2

I am looking for two commands:

  1. \mylinebreak
  2. \mypagebreak

The first is supposed to break a line at the very position where the command is set and make the previous line justified (and not raggedright as usual linebreak commands do) and let the following new line being not indented.

The second is analogous to the first and is supposed to break a page at the very position where the command is set and make the previous line (which now is the last line on the previous page) justified (and not raggedright as usual linebreak commands do) and let the following new line (which is then the first line of the new page) being not indented.

I think I know some ways to break a line (\newline or \\ or \par) or a page (\newpage or \clearpage) and I also know how to make a line not indented (\noindent), but how can I fill up the inter-word space equally so that the previous line is justified and not ragged right?

Extra question: I also just realized that when I add \\ or \newline the the inter-word space of all previous lines gets rearranged. This should be avoided. I would like these two commands I am looking for to act as if it was just a normal linebreak or a normal pagebreak with all the usual justification of margins.

Any ideas?

MWE:

% !TEX TS-program = lualatex
\documentclass{scrartcl}
\frenchspacing
\newcommand{\mylinebreak}{\\}
\newcommand{\mypagebreak}{\newpage\noindent}
\begin{document}
But I must explain to you how all this mistaken idea of denouncing pleasure  and
praising pain was born and I will give you a complete account of the system, and
expound the actual teachings of the great explorer of the truth, the\mylinebreak master-builder
of human happiness. No one rejects, dislikes, or avoids pleasure itself, because it
is pleasure, but because those who do not know how to pursue pleasure rationally
encounter consequences that are extremely painful. Nor again is there anyone who
loves or pursues or desires to obtain pain of itself, because it is pain, but because
occasionally circumstances occur in which toil and pain can procure him some great
pleasure. To take a trivial example, which of us ever undertakes\mypagebreak laborious physical
exercise, except to obtain some advantage from it? But who has any right to find fault
with a man who chooses to enjoy a pleasure that has no annoying consequences, or
one who avoids a pain that produces no resultant pleasure?
\end{document}
5

The commands you want are already provided and they are called \linebreak and \pagebreak:

\documentclass{scrartcl}
\frenchspacing

\begin{document}
But I must explain to you how all this mistaken idea of denouncing pleasure  and
praising pain was born and I will give you a complete account of the system, and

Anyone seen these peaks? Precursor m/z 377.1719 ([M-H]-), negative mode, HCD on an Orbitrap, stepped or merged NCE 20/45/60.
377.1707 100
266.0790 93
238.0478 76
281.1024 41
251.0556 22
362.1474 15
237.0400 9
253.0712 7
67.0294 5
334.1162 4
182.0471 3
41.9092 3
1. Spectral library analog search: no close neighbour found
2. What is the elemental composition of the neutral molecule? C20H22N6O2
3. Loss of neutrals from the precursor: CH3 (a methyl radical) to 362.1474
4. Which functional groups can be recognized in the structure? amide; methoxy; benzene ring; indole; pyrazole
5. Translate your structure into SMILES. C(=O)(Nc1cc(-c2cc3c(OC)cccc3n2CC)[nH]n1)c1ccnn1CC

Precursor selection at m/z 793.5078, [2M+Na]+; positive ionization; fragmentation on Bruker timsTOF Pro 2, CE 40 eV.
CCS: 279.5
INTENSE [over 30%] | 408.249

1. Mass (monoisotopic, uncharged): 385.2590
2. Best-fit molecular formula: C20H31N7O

expound the actual teachings of the great explorer of the truth, the master-builder
\linebreak
of human happiness. No one rejects, dislikes, or avoids pleasure itself, because it
is pleasure, but because those who do not know how to pursue pleasure rationally
encounter consequences that are extremely painful. Nor again is there anyone who
loves or pursues or desires to obtain pain of itself, because it is pain, but because
occasionally circumstances occur in which toil and pain can procure him some great
pleasure.
\pagebreak
To take a trivial example, which of us ever undertakes laborious physical
exercise, except to obtain some advantage from it? But who has any right to find fault
with a man who chooses to enjoy a pleasure that has no annoying consequences, or
one who avoids a pain that produces no resultant pleasure?
\end{document}

image

The two commands have the counterparts \nolinebreak and \nopagebreak; each of the four commands can take an optional argument, which should be a digit between 0 and 4 (inclusive) that tell the desirability of breaking or not breaking.

So \linebreak[0] is just a suggestion and is equivalent to \nolinebreak[0], \linebreak[1] is a warm invitation, \linebreak[2] is a bit more urgent, \linebreak[3] is much more compelling and \linebreak[4] is the same as \linebreak, that is, break here and don't discuss further.

If you want both a line break and a page break, use both:

\pagebreak\linebreak

but, in this case, don't leave spaces before \pagebreak:

occasionally circumstances occur in which toil and pain can procure him some great
pleasure.%
\pagebreak\linebreak
To take a trivial example, which of us ever undertakes laborious physical
exercise, except to obtain some advantage from it? But who has any right to find fault
  • \linebreak works fine. But about \pagebreak: you see you entered the command after "pleasure." but the break actually occurs after "To take a". – ClintEastwood Nov 6 '14 at 21:37
  • @ClintEastwood Use both, it's that simple. – egreg Nov 6 '14 at 21:40
  • @ClintEastwood First \pagebreak then \linebreak. – egreg Nov 6 '14 at 21:43
  • in a word: cool. – ClintEastwood Nov 6 '14 at 21:43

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